"Jameis loves college football, but I think he's going to be one of the top two players drafted," Fisher said in an interview on "Mike and Mike." "He's got to make a choice. He's got to see what he wants to do. But it would not shock me either way."
Fisher said, at this time, that he doesn't know what Winston will choose to do.
"I understand if he wants to go, when a guy's that high and you're doing what you do," the coach said. "But remember, he's a very, very good student. He's very smart. He loves baseball. He loves his time in college. He loves all the interaction of this, believe it or not. So it would not shock me either way.
"We'll have the discussion here pretty soon."
In the interim, Winston is preparing for the Seminoles' College Football Playoff semifinal on New Year's Day against Oregon. While he does that, he is waiting for a judge to issue his decision in Winston's university code of conduct hearing, which took place over two days in early December. A woman has accused him of sexually assaulting her in December 2012. Winston's punishment could range from nothing to expulsion. The judge's decision is expected before the end of the year.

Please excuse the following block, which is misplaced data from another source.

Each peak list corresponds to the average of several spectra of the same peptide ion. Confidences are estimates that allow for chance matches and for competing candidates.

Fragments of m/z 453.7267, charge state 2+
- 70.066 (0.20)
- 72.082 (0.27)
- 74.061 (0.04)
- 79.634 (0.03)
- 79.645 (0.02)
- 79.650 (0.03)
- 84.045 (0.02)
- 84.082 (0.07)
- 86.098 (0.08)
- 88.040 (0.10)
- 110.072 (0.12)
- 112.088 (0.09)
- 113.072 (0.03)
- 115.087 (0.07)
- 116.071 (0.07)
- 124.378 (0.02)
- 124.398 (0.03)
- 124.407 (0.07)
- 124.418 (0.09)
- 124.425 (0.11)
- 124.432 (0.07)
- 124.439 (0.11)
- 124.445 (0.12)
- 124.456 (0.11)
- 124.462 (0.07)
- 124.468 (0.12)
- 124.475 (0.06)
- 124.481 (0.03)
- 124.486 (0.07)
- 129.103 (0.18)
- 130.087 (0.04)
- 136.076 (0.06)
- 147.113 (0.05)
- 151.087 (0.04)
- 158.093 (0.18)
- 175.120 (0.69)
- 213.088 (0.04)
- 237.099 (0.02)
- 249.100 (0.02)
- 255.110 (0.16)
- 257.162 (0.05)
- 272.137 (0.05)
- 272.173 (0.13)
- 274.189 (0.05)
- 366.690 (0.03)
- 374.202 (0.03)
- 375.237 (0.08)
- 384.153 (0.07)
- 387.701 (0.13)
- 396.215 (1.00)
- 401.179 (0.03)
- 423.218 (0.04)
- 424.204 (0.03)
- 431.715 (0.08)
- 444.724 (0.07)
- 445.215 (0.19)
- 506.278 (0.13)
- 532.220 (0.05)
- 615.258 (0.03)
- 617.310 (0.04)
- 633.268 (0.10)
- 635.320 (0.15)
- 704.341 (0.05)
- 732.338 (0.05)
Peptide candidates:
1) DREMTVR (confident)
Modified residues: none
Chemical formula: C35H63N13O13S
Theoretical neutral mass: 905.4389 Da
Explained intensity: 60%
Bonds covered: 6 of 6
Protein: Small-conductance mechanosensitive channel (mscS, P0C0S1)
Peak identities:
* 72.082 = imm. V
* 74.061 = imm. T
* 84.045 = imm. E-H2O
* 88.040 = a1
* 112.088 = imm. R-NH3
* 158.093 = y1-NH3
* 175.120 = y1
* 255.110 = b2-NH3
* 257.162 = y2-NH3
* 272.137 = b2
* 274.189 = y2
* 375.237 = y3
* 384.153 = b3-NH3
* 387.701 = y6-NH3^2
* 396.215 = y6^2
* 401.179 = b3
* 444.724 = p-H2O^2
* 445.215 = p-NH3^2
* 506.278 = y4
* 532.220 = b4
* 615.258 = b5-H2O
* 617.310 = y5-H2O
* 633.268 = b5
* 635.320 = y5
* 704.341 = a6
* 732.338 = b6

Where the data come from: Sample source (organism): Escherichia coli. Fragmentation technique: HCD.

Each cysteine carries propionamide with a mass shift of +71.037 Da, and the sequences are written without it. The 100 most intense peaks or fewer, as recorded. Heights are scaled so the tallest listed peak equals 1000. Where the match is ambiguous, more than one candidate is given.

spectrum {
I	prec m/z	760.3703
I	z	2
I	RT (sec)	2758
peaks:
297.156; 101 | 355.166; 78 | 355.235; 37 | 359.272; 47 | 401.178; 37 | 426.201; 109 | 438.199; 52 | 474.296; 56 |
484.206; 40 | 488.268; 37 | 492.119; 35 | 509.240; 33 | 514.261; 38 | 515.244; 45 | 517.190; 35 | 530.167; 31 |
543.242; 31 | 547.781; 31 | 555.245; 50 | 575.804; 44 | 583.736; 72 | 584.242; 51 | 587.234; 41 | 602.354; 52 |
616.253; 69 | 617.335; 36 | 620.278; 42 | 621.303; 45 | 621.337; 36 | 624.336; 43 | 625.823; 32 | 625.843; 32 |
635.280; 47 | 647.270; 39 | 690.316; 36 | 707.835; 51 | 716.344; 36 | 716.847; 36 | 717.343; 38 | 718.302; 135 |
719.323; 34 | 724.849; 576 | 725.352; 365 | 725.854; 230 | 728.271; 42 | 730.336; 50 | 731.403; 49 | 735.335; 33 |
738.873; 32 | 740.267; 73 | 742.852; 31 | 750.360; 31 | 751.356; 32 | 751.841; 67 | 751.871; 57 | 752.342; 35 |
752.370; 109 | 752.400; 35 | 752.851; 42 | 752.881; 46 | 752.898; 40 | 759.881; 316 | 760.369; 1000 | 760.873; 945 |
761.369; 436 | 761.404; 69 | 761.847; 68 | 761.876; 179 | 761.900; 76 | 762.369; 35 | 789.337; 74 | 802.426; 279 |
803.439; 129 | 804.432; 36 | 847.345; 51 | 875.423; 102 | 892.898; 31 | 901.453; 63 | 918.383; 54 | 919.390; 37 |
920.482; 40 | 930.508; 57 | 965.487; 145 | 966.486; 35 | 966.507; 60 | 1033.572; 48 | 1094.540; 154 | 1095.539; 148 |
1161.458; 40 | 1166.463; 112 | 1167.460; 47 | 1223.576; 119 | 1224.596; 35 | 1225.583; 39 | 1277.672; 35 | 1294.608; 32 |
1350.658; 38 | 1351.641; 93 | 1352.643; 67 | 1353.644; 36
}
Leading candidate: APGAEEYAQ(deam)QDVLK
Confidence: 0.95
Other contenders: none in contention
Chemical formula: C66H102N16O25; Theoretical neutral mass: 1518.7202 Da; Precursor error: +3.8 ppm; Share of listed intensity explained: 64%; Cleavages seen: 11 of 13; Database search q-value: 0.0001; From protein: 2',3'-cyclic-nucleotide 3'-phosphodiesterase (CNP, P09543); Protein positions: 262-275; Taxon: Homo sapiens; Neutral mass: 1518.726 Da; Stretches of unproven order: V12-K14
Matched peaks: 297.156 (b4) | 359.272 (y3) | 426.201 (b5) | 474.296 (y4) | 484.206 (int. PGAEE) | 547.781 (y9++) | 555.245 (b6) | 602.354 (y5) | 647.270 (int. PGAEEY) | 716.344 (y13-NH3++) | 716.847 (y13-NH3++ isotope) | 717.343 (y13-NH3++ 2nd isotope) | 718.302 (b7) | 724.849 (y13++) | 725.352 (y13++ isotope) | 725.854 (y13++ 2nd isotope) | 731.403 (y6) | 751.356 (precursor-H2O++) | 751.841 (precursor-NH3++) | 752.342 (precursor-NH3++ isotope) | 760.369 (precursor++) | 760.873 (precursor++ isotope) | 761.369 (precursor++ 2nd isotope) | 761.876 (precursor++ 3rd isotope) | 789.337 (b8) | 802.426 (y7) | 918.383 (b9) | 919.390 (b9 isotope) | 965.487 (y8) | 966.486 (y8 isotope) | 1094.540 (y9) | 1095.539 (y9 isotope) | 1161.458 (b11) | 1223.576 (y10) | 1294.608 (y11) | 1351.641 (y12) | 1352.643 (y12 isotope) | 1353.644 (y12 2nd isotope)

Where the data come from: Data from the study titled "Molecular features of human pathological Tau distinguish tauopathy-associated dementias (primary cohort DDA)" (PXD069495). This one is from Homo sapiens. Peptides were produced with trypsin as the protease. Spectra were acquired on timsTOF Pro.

Winston hasn't lost a game at Florida State. The Seminoles, No. 3 in the CFP rankings, are riding a 29-game winning streak and are intent to prove that a season-long run of close wins has galvanized them for their showdown against Oregon in the Rose Bowl Game presented by Northwestern Mutual. The game will be a quarterback matchup of the last two Heisman winners -- Winston versus the Ducks' Marcus Mariota.
Fisher said Friday that he continues to be impressed by Winston's on-field leadership and yearning to learn anything he can about how the game works.
"[We have] great conversations. If I watch Tom Brady every Sunday, I see [Winston] having those same conversations all the time," Fisher said on "Mike & Mike." "I think you have an ultimate competitor who wants to do the ultimate thing.
"... His mentality is go, go, go, let me win. He drives our team. He's so fun to coach that way because his intelligence level, when you talk to him, is like talking to a coach. It really is. That's the thing that makes him special. Good enough is never good enough. He strives, pushes, challenges himself, consistently, every day and every practice because he wants to dominate his opponent."